Robert Siegel

College/University Professor

Philomath, OR

Interests: 21st century learning,...

  • Posted 8 Years ago
  • 1.5k

K-8 Social Science for the 21st Century

Are you ready to think fresh about how we might conceptualize teaching Social Science to our students that will help them live, work, play and thrive in the 21st century? Get ready for a ride. This series of presentations was made to the Social Science Content and Assessment Panel for the state of Oregon a few years ago, and it surely rocked the boat. Let's remember that we need to provide students with tools for THEM to live in a global society and not just what we learned when we went to school.  Most social science curriculum these days cover 90-95% of past concepts and projects 5-10% for future problem-solving. Isn't there something wrong here? Buckle your seat belts.

                After two world wars, and the creation of the United Nations Organization, there have been many attempts at laying down the contractual framework for what appears to be a painfully emerging global society. By bringing together political, scientific, and socio-economic representatives from around the world to consult on increasingly relevant and urgent issues to the earth’s population (e.g. Rio Earth Summit, Socio-Economic Sustainability Conference in Copenhagen, Women’s Conference in Beijing, to name a few), a heightened awareness of our interdependence has become a platform from which to attempt to solve today’s complex problems. Yet, with all the reactive energies expended out of need, little has been done to proactively consider how we must prepare future generations for living, working, and thriving in an inexorably evolving global society - a future condition in which they are the protagonists.

                For twenty-five years, the author has lived, worked and raised a family outside of the United States and participated in numerous international conferences and conventions in Central and South America, Europe and the Middle East.  During that time, experience as an international educator and administrator led to an awareness of the need for foundational social and emotional skills and capacities in order to truly capture the spirit of living and learning in a world community.  In attempting to analyze where to begin, traditional educational curriculum frameworks seemed to be lacking both the focus and the tools in order to meet such needs, yet the area of the social sciences seemed to be a good place to start. This led to the informational research undertaken for the current work as well as by simulation through the creation of a private educational facility which had as one of its core principles, the oneness of humankind.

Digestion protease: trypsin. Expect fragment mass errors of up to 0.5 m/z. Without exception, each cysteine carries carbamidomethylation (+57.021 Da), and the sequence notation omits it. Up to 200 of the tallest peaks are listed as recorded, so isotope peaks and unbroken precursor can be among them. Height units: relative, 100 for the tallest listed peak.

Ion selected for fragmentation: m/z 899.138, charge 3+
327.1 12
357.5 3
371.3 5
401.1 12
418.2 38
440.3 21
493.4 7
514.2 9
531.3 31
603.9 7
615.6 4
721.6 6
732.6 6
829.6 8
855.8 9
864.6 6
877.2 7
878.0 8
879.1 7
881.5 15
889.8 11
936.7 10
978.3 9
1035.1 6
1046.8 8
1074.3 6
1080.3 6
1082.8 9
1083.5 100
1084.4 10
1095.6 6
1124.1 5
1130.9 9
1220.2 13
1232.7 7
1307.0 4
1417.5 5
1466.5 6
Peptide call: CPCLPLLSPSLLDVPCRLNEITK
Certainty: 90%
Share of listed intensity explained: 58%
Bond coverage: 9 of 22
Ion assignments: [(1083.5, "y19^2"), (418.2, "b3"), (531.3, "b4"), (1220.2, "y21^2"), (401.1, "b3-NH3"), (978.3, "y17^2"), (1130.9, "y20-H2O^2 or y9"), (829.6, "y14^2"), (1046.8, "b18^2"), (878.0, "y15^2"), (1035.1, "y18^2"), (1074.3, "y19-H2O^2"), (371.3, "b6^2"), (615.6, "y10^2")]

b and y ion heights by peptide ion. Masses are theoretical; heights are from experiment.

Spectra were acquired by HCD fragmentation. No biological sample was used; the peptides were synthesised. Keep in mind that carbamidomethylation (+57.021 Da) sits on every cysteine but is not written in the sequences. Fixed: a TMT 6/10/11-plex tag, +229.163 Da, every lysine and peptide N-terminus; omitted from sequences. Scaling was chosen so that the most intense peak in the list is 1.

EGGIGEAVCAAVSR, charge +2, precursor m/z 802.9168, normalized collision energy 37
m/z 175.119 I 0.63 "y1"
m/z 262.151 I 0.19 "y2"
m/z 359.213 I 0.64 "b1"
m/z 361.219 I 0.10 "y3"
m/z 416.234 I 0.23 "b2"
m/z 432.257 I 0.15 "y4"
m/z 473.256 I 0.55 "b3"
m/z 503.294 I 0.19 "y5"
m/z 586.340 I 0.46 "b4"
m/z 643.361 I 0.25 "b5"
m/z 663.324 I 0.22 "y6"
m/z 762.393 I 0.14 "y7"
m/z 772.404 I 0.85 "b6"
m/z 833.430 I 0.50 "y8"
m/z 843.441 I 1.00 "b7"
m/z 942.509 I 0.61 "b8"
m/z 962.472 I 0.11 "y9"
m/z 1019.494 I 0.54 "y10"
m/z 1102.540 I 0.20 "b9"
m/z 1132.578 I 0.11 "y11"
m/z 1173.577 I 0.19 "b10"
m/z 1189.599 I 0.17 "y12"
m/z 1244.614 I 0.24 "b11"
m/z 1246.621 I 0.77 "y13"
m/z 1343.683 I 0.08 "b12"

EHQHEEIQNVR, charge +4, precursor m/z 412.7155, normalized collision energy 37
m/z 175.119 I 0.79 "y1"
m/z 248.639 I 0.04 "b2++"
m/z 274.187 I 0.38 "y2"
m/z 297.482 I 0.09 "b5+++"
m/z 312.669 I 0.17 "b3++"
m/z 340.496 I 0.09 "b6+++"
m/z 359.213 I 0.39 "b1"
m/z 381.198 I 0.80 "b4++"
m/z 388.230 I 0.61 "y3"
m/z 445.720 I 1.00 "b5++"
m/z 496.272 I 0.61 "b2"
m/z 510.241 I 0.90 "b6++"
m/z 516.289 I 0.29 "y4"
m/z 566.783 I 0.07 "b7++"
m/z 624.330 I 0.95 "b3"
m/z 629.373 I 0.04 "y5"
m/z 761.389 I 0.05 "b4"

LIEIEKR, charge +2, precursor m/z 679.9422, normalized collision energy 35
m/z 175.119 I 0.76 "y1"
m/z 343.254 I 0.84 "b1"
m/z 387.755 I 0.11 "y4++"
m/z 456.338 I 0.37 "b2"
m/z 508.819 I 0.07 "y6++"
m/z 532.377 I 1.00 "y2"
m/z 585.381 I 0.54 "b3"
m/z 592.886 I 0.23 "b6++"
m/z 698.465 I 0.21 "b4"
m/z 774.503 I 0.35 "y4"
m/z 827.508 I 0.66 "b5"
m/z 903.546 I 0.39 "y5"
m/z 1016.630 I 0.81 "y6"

After five years, the findings and implications far surpassed the intended original outcomes. In order to educate for transition toward a global society, there appears to be the need for an entirely new and inverse approach towards developing a curriculum for the social sciences - an approach which the writer has termed outside-in.  The curriculum framework and proposed K-8 scope and sequence is based, therefore, on the premise that first and foremost we are all human beings, and that a wider loyalty exists to our species as a result of that predominant commonality.  In other words, the unity of the species becomes the foundation for the study of the social sciences, the oneness of humankind becomes a given, and the diversity of its component parts are accidental and secondary but at the same time an enriching and colorful phenomena.  Perhaps a good example to succinctly explain this in practical terms within the context of the culture of the United States, would be to claim that black history is part of our history, not theirs, and that we are only now talking and learning about what we have been deprived over the last century.

                The implications of the application of such an educational concept are many, the greatest of which is the way in which the young generation of a particular societal culture views itself within the context of its global neighborhood.  The spectrum of decision-making is broadened and the playing field is the earth itself.  As we live and serve under such a paradigm, we truly become active parts of a whole the outcome of which essentially benefits us all, with far greater significance than any one of us could accomplish alone.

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11 Mar 10, 04:57 PM

Isn't it great that we don't have to worry about NCLB as we pioneer through this new approach to the Social Sciences? Actually, I think this just might be the stimulus we need to motivate learning and, as a side note, actually improve reading, writing and math skills without any "silver bullet" curriculum.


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